Research shows that digital transfer options,  including mobile money and wallets “present opportunities for improvement in cost and convenience that [Pacific Islander] senders may not be aware of”.  Because digital transfers mitigate the need for physical service branches, lower overheads translate into lower costs. However, digital transfers still require relationships with financial services operators to facilitate the transmission of funds between countries. They also need digital infrastructure — such as communications cables, cellular towers, and mobile phones — which is lacking across the region and requires significant capital to address.  Projects are underway to improve cable connectivity between islands, and between continents and islands, with the most recent — the East Micronesia Cable — funded by Japan, Australia, and the United States.  The speed and quality of digital networks will, to a certain degree, determine the expansion of access, and much of the infrastructure will likely need to be subsidised.
Preference for cash across the region is partly explained by the lack of infrastructure supporting digital payments, such as mobile and POS (Point of Sale) devices in small or informal businesses. Digital financial service delivery is therefore restricted by the rate of expansion in mobile technology coverage, which is in turn reliant on electricity and communications infrastructure. Moreover, Pacific Island communities have generally low digital and financial literacy levels, making it hard for people to change between MTOs or move into the digital market.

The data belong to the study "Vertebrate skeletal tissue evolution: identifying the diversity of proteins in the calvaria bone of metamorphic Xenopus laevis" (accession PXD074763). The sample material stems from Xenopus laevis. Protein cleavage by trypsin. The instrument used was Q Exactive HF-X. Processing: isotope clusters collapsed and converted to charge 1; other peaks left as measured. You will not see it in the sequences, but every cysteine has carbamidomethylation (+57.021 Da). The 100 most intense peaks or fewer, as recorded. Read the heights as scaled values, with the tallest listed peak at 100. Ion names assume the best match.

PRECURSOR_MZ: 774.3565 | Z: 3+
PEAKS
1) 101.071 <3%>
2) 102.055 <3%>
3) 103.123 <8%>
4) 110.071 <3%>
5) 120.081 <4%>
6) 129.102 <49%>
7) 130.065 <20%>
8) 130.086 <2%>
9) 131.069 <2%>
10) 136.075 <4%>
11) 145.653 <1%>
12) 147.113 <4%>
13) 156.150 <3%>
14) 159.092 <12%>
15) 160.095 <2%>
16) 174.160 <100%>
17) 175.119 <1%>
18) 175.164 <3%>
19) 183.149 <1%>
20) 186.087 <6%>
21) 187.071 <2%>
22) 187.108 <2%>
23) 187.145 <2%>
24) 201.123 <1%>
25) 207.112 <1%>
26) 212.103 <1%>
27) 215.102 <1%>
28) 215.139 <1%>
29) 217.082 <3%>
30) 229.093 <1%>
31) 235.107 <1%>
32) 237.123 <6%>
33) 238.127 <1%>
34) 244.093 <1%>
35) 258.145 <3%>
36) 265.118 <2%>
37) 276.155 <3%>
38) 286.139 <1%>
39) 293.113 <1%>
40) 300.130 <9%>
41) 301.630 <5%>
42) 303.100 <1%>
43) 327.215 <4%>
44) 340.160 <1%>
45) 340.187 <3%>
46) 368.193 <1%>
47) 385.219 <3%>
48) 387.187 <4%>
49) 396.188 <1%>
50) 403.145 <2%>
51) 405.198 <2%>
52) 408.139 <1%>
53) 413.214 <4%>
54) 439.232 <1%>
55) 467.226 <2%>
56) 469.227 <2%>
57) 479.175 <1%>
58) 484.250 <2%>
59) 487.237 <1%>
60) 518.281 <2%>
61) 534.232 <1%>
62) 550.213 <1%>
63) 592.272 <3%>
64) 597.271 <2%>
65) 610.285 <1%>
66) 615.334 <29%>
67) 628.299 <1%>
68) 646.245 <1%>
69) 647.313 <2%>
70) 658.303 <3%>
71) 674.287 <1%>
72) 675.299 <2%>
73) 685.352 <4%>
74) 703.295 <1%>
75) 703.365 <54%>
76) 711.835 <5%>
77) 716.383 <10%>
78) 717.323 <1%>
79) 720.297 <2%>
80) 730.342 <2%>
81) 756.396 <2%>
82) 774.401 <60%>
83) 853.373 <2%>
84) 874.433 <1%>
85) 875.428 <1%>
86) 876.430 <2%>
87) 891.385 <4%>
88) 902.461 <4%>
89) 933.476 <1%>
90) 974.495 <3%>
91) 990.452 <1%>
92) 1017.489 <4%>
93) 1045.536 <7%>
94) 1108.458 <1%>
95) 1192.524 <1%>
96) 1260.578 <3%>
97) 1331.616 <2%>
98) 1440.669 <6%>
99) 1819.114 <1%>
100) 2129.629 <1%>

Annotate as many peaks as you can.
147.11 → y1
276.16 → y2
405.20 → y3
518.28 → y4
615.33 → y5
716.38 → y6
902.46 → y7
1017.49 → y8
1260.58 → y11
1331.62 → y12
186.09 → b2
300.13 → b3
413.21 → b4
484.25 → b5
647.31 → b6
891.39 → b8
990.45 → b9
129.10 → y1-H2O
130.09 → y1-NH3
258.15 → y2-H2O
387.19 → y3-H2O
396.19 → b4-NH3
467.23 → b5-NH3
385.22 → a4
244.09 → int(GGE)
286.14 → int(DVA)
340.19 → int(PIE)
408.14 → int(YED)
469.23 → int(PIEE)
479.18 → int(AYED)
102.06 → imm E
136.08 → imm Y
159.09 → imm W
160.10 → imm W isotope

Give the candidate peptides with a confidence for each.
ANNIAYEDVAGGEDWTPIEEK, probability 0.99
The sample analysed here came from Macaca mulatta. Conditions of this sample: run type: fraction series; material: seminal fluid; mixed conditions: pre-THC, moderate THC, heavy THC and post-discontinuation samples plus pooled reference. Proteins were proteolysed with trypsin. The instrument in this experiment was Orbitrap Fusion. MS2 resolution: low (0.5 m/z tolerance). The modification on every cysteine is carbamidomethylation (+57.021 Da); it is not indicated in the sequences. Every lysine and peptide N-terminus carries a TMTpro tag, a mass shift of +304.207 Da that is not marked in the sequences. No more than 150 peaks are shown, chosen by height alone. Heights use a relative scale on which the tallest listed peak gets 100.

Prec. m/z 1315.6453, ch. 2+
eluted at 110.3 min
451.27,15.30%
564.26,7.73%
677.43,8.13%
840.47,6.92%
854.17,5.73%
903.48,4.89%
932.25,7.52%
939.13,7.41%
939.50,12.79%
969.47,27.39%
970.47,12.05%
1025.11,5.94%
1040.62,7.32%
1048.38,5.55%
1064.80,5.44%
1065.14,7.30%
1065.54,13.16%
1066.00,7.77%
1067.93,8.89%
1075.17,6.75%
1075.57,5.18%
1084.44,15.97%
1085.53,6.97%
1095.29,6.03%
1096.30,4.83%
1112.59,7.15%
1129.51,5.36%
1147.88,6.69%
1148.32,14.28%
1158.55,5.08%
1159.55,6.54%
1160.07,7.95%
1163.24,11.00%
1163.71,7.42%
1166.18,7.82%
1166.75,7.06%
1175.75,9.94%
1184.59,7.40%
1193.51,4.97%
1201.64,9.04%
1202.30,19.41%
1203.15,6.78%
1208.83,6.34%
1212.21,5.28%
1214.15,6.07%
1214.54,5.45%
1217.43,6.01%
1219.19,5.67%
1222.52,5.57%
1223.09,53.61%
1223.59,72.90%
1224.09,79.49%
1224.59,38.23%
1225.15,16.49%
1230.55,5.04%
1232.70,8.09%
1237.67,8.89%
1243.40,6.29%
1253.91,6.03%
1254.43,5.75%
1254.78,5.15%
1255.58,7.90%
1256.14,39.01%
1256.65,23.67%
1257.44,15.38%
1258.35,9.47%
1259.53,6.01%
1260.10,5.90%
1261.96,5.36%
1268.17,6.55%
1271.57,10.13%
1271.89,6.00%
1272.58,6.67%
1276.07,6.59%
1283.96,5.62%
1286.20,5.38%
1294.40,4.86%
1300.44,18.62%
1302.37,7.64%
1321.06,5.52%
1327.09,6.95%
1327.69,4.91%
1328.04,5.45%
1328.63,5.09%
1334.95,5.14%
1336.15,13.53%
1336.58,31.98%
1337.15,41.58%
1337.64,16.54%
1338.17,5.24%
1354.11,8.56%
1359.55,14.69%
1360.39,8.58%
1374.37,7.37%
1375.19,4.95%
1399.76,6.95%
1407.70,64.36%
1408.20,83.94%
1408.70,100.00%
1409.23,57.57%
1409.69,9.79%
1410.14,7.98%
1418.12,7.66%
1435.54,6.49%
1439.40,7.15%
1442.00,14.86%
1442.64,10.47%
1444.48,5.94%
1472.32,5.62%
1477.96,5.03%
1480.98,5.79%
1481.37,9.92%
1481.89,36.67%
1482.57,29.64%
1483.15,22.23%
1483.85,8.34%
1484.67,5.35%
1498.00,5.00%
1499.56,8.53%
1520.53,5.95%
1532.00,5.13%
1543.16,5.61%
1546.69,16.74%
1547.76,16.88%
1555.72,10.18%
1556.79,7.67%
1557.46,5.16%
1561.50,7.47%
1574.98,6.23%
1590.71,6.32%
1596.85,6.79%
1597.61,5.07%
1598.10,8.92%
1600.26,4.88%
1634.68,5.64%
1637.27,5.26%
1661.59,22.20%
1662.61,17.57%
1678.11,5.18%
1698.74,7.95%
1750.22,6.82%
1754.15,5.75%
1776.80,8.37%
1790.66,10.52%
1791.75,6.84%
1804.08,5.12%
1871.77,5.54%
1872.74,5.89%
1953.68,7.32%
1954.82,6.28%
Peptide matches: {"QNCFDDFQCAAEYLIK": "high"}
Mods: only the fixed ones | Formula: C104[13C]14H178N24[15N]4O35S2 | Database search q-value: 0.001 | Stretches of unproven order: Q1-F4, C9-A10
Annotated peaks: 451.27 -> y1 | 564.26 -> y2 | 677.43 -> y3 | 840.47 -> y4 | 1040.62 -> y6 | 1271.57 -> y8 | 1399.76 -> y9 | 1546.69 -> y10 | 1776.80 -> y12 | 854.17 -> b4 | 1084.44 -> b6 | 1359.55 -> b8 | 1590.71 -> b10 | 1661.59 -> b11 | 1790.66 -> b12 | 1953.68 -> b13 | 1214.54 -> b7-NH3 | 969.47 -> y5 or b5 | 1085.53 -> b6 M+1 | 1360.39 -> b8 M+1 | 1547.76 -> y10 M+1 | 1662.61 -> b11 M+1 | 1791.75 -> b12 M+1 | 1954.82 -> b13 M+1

Nonetheless, the conditions of Covid-19 forced more Pacific Island people into digital transfer services, which increased by up to 400% in Fiji and Samoa in 2020. The amount of money sent to Fiji via one mobile money wallet app quadrupled in six months.  However, more mobile phones with “wallet” technology are needed across the region. Overall, while Fiji is an exception, the Pacific is trailing the world in rates of mobile phone subscription. In 2018, only two-fifths of Pacific Islanders had subscriptions, which was six percentage points below the average for least developed countries (44%). Mobile internet penetration per population improved from 18% in 2018 to around 27% in 2022 — but mobile subscription and smartphone adoption remain considerably lower than the global average. 
As countries such as Australia make more sophisticated rules around anti-money laundering and terrorism financing, MTOs must ensure they “know their customer well”.